Erin Palovick is an Atlanta-based visual and performance artists featured at WonderRoot’s “The Gathering”, where her four part “Glossary of a Shrine” is displayed. Palovick’s work is subtly fortified with her experiences and interpretations from travel and experiences that are divine and transcendent in nature.
Palovick’s work, whether making marks on paper, sounds in space, or moments within a performance, is an antithesis between the grace of the spirit, and the destructive nature that can also exist in the same breath; often awakening ethereal, and penetrating rigidity in moments of stillness.
Throughout the interview it is clear that her work is a process of learning and unlearning as a way of discovery. In conversation, Palovick explains what inspires her work and how the nature of her work is driven by curiosity.
NAYA CLARK: I’ve been doing some research and I saw that you grew up in Marietta. Where did you go to school to study art?
ERIN PALOVICK: I went to Georgia State [University], and graduated in 2010. I got a BFA in concentration in drawing and painting. My work has kind of chimed into a lot of other things, but I usually do return to drawing and painting.
CLARK: In addition to drawing and painting you also do performance art. How does that differ from visual art and printmaking?
PALOVICK: In a lot of ways. I think what ends up happening is I am working on a performance is that I bring in other people so it becomes more of a conversation. With drawing and painting, its sort of all in my head, and it’s very personal. So with a performance I always bring in other collaborators which is a lot of fun. It’s kind of different stepping out of myself, and then on top of that when I’m actually performing, that’s a whole different experience as well, because I’m interacting with the audience and their influence changes whatever I thought I might experience. There’s a lot more up to chance. When I’m in my studio and when I’m drawing and painting, I have a lot more control.
CLARK: Whereas you can’t control other people’s reactions in live time.
PALOVICK: Exactly, it’s so different.
CLARK: What’s the difference in the planning and presentation experience, because of course there’s a different planning process when you’re doing a performance piece versus when you have work hanging in a gallery.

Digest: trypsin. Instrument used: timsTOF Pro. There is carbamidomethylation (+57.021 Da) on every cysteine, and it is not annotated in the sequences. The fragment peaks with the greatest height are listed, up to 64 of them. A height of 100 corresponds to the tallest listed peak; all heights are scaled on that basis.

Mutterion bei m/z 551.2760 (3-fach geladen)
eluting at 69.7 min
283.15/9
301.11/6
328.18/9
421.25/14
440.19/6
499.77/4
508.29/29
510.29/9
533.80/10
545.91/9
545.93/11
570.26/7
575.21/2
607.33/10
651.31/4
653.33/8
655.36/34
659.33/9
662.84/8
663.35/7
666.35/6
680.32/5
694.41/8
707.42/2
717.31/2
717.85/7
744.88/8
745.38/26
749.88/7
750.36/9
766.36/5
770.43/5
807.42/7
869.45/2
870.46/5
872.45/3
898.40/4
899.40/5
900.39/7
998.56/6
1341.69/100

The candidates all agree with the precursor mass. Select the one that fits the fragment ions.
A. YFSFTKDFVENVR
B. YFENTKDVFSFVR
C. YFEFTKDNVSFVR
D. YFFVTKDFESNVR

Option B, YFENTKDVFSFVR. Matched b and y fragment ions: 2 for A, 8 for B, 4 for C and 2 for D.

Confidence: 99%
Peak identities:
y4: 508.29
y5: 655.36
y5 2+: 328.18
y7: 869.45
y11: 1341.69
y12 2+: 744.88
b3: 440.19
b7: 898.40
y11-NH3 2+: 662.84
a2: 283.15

PALOVICK: With the performance there’s I would say a lot more planning ahead of time. I think most of my performances are all talk beforehand, and then the performance itself, we let it be what it is in the moment so that it is unrehearsed and so it could actually be a true feeling and reaction to whatever happens within the space. But it is a whole lot of planning going into it, whereas for a gallery opening when I’m presenting my work, that work has already been done so opening for something that I’ve worked on paper is so different because leading up to it is where it’s at whereas a performance, it’s just the beginning.
CLARK:What’s the difference in the type of messages that you want to portray in your visual work versus the performance based pieces? What type of conversations do you want to stir up?
PALOVICK: That’s a good question. Every one is a different conversation. I think that performance, not that in painting there’s not a narrative, but there’s not a start, middle and end. It’s a little more about the feeling that you’re faced with. I would say that that’s true of both performance and looking at a painting. And then those feelings then become the conversation. It’s hard to speak on it as a whole because each one is so different and comes from a different place. I do think that they’re kind of similar in that way, which I don’t know if I’ve made that connection before.
CLARK: As you know, the gathering is an exhibit of art from femmes, women, and non binary people. What does that mean for you. Particularly in healing in the femme community. What does healing through art mean for you?
PALOVICK: I thought a lot about what healing means to me when I was making that work that’s in the gallery. [Glossary of a Shrine] When I made the work, I was actually living in Japan and the purpose of spending so much time in Japan was to heal. I was making work there, but I was thinking a lot about what that meant to me and when I wasn’t working, I was exploring Tokyo. Whenever I would go out on my own just to explore without anyone helping me along. I was experiencing it blindly. Shrines and temples, these things that in my culture, I’m not really experiencing. I kind of had to make my own understanding of what they meant to me and I almost would create a new vocabulary. I didn’t know what all the symbolism was.